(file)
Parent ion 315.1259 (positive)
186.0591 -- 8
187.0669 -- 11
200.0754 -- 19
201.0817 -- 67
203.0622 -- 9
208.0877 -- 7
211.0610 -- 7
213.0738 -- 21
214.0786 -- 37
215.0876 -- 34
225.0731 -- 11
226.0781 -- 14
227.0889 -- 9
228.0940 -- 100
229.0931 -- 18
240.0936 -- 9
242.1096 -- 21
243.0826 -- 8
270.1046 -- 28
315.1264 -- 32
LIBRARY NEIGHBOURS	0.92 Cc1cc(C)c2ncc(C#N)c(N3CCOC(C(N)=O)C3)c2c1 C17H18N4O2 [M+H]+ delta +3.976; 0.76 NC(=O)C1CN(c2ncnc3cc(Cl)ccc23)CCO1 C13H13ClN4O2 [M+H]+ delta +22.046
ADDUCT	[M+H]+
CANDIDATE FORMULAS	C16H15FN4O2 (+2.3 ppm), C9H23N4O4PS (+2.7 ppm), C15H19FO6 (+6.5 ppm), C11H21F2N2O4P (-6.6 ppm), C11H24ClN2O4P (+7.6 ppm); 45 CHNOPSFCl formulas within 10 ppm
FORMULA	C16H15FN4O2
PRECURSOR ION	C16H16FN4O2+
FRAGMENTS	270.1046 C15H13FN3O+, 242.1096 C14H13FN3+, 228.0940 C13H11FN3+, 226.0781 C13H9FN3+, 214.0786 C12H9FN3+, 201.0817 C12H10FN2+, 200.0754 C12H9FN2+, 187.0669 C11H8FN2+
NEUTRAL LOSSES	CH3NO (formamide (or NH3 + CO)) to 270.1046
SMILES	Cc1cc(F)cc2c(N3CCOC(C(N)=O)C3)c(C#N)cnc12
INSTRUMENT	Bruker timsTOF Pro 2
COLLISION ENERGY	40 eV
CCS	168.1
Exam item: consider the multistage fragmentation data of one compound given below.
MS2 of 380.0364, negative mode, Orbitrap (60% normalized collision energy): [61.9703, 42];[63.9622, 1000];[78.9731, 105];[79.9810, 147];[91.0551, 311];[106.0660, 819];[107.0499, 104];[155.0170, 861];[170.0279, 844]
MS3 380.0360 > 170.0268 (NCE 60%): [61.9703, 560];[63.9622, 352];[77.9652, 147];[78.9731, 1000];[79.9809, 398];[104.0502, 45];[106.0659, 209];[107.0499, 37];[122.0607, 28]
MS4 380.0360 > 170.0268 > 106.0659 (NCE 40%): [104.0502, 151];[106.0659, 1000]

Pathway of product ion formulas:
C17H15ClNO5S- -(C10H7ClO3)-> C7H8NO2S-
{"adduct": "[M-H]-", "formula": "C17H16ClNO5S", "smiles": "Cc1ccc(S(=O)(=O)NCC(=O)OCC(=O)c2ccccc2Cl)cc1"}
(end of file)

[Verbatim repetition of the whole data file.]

Parent ion 315.1259 (positive)
186.0591 -- 8
187.0669 -- 11
200.0754 -- 19
201.0817 -- 67
203.0622 -- 9
208.0877 -- 7
211.0610 -- 7
213.0738 -- 21
214.0786 -- 37
215.0876 -- 34
225.0731 -- 11
226.0781 -- 14
227.0889 -- 9
228.0940 -- 100
229.0931 -- 18
240.0936 -- 9
242.1096 -- 21
243.0826 -- 8
270.1046 -- 28
315.1264 -- 32
LIBRARY NEIGHBOURS	0.92 Cc1cc(C)c2ncc(C#N)c(N3CCOC(C(N)=O)C3)c2c1 C17H18N4O2 [M+H]+ delta +3.976; 0.76 NC(=O)C1CN(c2ncnc3cc(Cl)ccc23)CCO1 C13H13ClN4O2 [M+H]+ delta +22.046
ADDUCT	[M+H]+
CANDIDATE FORMULAS	C16H15FN4O2 (+2.3 ppm), C9H23N4O4PS (+2.7 ppm), C15H19FO6 (+6.5 ppm), C11H21F2N2O4P (-6.6 ppm), C11H24ClN2O4P (+7.6 ppm); 45 CHNOPSFCl formulas within 10 ppm
FORMULA	C16H15FN4O2
PRECURSOR ION	C16H16FN4O2+
FRAGMENTS	270.1046 C15H13FN3O+, 242.1096 C14H13FN3+, 228.0940 C13H11FN3+, 226.0781 C13H9FN3+, 214.0786 C12H9FN3+, 201.0817 C12H10FN2+, 200.0754 C12H9FN2+, 187.0669 C11H8FN2+
NEUTRAL LOSSES	CH3NO (formamide (or NH3 + CO)) to 270.1046
SMILES	Cc1cc(F)cc2c(N3CCOC(C(N)=O)C3)c(C#N)cnc12
INSTRUMENT	Bruker timsTOF Pro 2
COLLISION ENERGY	40 eV
CCS	168.1
Exam item: consider the multistage fragmentation data of one compound given below.
MS2 of 380.0364, negative mode, Orbitrap (60% normalized collision energy): [61.9703, 42];[63.9622, 1000];[78.9731, 105];[79.9810, 147];[91.0551, 311];[106.0660, 819];[107.0499, 104];[155.0170, 861];[170.0279, 844]
MS3 380.0360 > 170.0268 (NCE 60%): [61.9703, 560];[63.9622, 352];[77.9652, 147];[78.9731, 1000];[79.9809, 398];[104.0502, 45];[106.0659, 209];[107.0499, 37];[122.0607, 28]
MS4 380.0360 > 170.0268 > 106.0659 (NCE 40%): [104.0502, 151];[106.0659, 1000]

Pathway of product ion formulas:
C17H15ClNO5S- -(C10H7ClO3)-> C7H8NO2S-
{"adduct": "[M-H]-", "formula": "C17H16ClNO5S", "smiles": "Cc1ccc(S(=O)(=O)NCC(=O)OCC(=O)c2ccccc2Cl)cc1"}